In a change that has likely gone unnoticed by a vast majority, the rules to qualify for the Olympic Games in artistic/synchronized swimming have changed. There were no big announcements from FINA, but the modifications are there.
3/25/18 addendum: it has been brought to my attention that while these changes appear in FINA’s By Laws documents, the IOC has not yet approved this new format. We do not have any further information as to when it will be approved.
In the last few Olympic cycles, eight teams and 24 duets would compete at the Games. For the team event, the best from each of the five continents obtained a spot in the team competition, including the host country. The three best ranked teams at the test event earned the last spots for the Games.
Now, 10 teams will be able to qualify for the 2020 Tokyo Olympics. Just as before, the best five teams from each continent will have a spot, including the host country. For 2020, Japan will take up the ‘Asia’ quota.
Then, the first two teams from the world championships not previously qualified through the continental quota will earn a spot, based on the combined results of the free and technical routines. Finally, the remaining three spots will be awarded to the best ranked teams at the test event.
If we look at the current world hierarchy, we can speculate on the potential of some countries to make it to 2020. The five continental teams would likely be Japan (host), Russia (Europe), Egypt (Africa), Australia (Oceania), and Mexico or Canada for the Americas.
The next two teams to qualify out of worlds will likely be China and Ukraine. The remaining three spots from the test event would be fought between Italy, Spain, Mexico/Canada, Greece, and France. North Korea, the U.S. and Belarus have a long shot, although Belarus got dangerously close to France at the French Open a few weeks ago in the technical team event, and there are still two years to go so the hierarchy is at high risks of being shaken up.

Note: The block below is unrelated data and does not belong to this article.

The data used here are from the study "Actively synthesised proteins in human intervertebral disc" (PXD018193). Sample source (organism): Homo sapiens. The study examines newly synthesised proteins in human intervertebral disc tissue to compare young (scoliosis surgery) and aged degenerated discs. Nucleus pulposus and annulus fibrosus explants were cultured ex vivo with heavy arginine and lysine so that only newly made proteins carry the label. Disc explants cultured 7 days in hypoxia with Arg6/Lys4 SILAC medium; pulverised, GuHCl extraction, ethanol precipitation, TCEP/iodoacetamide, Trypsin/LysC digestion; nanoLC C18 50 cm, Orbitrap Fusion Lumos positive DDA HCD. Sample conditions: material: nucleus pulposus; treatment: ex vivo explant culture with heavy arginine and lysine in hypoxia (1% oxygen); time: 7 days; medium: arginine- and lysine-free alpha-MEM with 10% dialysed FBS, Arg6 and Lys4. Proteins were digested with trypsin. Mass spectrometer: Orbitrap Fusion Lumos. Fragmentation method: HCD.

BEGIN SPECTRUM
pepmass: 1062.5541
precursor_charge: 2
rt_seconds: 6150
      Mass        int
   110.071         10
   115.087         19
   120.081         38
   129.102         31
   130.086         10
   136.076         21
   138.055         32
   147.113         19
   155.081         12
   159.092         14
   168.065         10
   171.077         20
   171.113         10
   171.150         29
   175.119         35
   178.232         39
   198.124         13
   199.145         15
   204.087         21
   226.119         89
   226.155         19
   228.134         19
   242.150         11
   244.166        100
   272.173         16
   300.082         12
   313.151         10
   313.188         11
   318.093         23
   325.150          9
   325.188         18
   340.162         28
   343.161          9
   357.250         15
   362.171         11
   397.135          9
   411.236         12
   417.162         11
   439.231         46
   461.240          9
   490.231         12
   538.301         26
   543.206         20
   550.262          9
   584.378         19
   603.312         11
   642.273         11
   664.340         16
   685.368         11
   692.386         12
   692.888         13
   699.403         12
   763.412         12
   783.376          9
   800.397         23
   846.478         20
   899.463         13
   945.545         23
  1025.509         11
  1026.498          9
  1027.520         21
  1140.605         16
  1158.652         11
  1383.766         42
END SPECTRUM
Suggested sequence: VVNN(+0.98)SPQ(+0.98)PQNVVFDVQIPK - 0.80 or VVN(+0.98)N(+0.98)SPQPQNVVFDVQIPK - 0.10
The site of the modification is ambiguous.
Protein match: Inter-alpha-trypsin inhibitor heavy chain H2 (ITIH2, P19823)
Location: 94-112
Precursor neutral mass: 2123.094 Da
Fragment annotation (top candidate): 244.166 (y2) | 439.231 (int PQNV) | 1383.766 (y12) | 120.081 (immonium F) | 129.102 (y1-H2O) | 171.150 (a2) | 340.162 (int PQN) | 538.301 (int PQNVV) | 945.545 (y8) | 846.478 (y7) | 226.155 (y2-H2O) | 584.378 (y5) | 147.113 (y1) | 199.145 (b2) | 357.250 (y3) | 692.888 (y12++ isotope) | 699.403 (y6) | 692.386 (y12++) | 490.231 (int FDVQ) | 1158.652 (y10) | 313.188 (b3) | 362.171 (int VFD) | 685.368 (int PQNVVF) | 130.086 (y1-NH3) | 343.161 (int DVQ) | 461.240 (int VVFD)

These changes are exciting as we will get a stronger showing of teams in the Olympics, with likely the best eight teams in the world in Tokyo thanks to this new qualification system instead of the best six – and we only had the best five in Rio. This will also maybe encourage many swimmers in some of those countries that are on the bubble to stick around and help their team to a potential qualification.
In order to make room for two more teams, the number of duets has been reduced to 22. The rules for the duets qualifications haven’t changed much. Each of the 10 qualified teams will automatically have its duet earn a spot as well. Then, the best ranked duet in each of the continental championships will obtain a place. The remaining open positions will be allocated according to the rankings at the test event.
For more detailed information on the new qualification rules, you can read up in FINA By Laws’ document available on its website.